Ethical and robotic surgery

The rapid developments in robotic technologies over the past decades have naturally favored the use of robotic devices for medicine and health, for example for surgery, diagnostics, rehabilitation and prosthetic. All of these applications raise ethical considerations, which are greatly accelerated by the growing fear of ways in which AI can harm human physical and mental integrity, and most importantly, reduce human autonomy.

A general concern is that people will trust these machines to make decisions that are actually beyond the capabilities of the machines, and this reliance on machines will effectively reduce human action in ethically important areas. Researchers provide a taxonomy of ethically relevant problems concerning robots in general, usefully dividing them into problems that arise from treating a robot as a kind of manipulator of mechanical amplification to achieve a specific goal in relation to the treatment of the robot as a moral agent and thus perhaps imbue the machine with more capabilities than it actually possesses.

The analysis of the different types of cases leads to the development of an ethical “impact factor” (such an impact factor could serve as an indirect measure for the wider field of robot ethics, which brings together ethical, social and economic questions).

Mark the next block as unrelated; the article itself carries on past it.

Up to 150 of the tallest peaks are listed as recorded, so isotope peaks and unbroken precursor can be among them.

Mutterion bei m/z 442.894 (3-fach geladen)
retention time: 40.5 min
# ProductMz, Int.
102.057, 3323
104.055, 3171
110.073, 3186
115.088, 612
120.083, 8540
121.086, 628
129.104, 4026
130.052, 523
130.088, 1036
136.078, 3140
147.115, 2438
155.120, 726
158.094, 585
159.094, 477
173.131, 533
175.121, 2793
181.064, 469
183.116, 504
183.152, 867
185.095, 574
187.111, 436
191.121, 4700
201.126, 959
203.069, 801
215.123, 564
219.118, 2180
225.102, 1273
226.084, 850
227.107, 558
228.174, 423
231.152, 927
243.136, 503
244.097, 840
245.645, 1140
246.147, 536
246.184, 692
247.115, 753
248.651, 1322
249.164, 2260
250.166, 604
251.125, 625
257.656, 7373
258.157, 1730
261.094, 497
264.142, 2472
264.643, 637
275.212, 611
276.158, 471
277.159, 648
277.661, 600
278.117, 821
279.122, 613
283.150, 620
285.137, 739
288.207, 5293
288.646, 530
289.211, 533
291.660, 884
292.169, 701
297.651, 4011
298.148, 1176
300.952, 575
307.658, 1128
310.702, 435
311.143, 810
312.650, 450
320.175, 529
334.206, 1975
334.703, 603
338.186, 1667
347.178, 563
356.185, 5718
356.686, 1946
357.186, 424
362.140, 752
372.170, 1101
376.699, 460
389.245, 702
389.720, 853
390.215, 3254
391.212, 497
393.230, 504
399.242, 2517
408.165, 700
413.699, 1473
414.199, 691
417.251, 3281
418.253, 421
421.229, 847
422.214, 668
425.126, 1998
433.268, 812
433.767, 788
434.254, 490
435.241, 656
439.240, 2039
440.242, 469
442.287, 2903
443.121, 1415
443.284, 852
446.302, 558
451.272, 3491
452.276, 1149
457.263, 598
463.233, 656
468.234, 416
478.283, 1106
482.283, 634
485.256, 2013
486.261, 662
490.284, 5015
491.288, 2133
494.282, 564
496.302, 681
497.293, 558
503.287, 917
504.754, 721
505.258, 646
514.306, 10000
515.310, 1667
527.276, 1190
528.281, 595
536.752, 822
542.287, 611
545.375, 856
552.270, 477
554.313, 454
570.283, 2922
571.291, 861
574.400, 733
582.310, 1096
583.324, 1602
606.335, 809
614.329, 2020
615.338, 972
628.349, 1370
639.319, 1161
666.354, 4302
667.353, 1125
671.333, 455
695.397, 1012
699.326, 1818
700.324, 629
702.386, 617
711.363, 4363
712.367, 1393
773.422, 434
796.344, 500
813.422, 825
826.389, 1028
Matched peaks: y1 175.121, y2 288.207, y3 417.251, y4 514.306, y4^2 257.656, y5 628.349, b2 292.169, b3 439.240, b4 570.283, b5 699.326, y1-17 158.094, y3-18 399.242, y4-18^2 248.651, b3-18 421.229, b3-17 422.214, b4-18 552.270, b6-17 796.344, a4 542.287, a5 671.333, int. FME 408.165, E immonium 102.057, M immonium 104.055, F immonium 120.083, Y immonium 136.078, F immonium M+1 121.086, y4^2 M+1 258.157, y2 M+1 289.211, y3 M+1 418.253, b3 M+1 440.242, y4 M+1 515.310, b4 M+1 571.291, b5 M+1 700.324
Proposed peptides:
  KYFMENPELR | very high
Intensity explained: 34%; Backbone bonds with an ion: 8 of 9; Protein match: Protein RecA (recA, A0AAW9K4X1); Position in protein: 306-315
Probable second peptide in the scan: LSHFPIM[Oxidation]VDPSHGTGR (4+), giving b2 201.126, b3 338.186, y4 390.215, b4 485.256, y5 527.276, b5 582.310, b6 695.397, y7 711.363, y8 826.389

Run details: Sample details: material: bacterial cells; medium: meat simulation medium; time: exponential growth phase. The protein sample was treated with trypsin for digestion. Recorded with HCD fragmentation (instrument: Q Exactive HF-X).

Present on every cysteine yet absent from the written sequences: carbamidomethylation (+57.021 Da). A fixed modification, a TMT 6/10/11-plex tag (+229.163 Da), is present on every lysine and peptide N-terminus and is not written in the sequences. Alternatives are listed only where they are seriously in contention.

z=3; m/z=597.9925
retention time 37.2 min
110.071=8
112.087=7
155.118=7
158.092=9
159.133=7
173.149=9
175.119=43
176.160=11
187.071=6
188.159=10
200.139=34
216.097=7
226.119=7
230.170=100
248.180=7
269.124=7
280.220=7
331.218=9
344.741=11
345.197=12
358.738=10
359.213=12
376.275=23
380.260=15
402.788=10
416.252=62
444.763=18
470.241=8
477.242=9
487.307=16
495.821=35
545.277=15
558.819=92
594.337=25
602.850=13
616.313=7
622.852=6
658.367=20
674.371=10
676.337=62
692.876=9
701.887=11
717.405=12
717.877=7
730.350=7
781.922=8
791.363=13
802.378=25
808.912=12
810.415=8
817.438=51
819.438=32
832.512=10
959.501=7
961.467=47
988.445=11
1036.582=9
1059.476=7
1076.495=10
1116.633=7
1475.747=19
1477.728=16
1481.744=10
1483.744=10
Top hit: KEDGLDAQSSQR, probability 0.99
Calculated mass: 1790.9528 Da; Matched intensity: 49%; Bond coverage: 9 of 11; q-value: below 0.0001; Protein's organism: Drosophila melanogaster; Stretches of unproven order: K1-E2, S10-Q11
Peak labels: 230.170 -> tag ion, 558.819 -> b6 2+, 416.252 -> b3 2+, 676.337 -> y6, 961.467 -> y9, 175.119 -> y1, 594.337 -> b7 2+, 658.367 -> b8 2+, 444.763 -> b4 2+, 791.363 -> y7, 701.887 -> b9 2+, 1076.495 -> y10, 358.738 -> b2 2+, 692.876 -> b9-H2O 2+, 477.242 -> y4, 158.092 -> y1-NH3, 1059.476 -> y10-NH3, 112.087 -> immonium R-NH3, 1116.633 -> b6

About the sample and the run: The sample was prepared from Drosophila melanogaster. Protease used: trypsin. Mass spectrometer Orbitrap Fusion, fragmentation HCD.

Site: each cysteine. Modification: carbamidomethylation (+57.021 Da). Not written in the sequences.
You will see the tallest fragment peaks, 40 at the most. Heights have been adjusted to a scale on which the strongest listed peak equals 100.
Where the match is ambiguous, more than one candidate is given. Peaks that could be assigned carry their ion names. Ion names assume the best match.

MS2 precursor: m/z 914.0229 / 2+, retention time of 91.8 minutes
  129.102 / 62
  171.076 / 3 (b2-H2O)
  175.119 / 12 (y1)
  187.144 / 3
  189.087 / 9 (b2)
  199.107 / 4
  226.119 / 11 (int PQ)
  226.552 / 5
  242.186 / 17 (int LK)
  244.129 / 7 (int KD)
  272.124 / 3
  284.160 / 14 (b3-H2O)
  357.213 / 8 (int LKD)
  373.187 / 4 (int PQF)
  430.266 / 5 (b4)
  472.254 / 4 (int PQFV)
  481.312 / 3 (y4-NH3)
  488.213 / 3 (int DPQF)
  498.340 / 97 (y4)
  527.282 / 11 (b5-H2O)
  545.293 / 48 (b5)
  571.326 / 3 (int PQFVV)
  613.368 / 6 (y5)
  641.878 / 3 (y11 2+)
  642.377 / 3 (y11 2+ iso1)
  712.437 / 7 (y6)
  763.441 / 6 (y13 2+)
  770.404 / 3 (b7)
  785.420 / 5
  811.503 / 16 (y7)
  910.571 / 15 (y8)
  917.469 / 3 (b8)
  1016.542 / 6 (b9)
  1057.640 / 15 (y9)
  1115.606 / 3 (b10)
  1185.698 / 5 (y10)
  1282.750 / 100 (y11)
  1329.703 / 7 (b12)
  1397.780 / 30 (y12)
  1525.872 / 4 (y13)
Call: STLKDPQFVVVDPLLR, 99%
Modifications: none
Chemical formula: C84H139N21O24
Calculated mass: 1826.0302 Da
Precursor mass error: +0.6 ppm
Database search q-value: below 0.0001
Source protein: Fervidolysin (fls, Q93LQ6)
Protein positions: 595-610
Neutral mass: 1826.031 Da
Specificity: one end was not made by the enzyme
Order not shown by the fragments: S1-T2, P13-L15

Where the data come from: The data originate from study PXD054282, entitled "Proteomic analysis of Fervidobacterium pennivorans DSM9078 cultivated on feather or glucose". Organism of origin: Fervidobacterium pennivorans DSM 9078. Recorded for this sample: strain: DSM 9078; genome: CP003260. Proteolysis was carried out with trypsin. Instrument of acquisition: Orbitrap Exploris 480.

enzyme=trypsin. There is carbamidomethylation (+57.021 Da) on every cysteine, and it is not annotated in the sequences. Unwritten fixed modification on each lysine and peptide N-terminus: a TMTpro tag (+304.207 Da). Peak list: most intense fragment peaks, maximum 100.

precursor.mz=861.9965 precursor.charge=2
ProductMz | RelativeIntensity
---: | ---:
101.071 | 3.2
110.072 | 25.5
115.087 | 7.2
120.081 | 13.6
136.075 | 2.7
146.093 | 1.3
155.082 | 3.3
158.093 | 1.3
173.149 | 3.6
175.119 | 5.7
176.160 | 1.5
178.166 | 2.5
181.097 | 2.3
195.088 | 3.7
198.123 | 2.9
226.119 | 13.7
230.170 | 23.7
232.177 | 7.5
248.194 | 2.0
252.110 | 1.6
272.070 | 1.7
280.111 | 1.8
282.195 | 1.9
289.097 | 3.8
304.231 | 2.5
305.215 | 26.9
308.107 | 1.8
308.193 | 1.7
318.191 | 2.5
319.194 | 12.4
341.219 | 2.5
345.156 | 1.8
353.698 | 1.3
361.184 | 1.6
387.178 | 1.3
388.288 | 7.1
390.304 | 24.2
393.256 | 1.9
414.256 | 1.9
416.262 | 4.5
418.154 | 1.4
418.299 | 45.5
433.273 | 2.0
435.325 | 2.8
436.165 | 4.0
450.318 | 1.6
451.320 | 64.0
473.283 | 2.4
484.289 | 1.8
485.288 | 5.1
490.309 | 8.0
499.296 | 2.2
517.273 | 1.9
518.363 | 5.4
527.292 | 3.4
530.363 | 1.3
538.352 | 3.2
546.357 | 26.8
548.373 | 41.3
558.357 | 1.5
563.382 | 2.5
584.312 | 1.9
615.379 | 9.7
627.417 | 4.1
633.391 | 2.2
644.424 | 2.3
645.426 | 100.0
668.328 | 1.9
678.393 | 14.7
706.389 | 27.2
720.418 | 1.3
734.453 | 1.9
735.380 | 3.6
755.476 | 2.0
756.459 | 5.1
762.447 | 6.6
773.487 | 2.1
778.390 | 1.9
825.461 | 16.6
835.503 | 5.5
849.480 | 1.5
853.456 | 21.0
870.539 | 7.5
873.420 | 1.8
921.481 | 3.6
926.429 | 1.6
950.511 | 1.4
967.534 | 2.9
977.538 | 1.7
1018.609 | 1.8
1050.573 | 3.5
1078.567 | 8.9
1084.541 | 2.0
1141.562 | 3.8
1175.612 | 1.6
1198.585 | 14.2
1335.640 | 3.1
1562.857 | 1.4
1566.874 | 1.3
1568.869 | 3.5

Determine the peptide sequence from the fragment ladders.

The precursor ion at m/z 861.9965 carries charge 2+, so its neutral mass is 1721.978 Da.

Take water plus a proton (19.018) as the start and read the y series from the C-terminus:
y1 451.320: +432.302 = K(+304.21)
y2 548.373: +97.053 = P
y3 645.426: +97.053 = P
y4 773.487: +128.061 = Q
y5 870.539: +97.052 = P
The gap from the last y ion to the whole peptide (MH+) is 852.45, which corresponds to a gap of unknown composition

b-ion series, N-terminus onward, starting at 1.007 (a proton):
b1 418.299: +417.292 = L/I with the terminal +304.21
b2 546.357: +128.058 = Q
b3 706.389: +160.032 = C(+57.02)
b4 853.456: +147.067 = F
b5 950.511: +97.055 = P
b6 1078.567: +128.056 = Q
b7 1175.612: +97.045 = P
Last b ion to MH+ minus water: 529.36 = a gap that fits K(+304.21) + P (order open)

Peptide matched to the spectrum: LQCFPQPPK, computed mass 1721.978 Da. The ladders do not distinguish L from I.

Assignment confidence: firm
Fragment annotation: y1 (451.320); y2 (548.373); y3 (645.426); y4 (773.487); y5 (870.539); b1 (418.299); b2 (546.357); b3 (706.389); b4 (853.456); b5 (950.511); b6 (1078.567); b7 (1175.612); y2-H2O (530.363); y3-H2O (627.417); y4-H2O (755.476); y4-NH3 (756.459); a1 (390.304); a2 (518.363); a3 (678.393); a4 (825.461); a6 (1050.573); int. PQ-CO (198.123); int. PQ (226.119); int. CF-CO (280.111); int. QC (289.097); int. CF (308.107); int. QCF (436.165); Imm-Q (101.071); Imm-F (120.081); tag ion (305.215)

Some researchers argue that the ethical impact of new technologies will be quite low because they can be equated with existing paradigms of technological responsibility. For example, researchers discuss prospective and retrospective liability issues related to medical robotics; it is suggested that the existing conceptual and legal frameworks are sufficient to properly address the liability issues related to injuries caused by medical robots.

In fact, ethical questions regarding surgical robotics vary depending on the autonomy of the robot. Thus, if the robot is not autonomous, like the current surgical assistance robots, there are fewer ethical problems.

It is essential to emphasize the training of the surgeon in the use of robotic technology, bearing in mind that each brand is different. Manufacturers of surgical robots often provide training for surgeons. There are also simulators, dual console systems or tele-mentoring.

Although robot-assisted surgery has some highly recognized advantages, the disadvantages in terms of increased duration of the procedure, problems or lack of feedback prove that the patient must be properly informed in order to consent to the procedure.

Whether in the United States or Europe, the surgeon must obtain the informed consent of the patient before performing the surgical procedure. The surgeon should discuss all possible risks, alongside the benefits, alternative solutions, as well as the consequences of the operation.

It is worth considering whether the AI ​​/ ML methods used to perform complex tasks such as surgery can themselves be used to empower robots with ethically appropriate responses to a variety of situations.


A propos de Mojgan ALIDOUSTI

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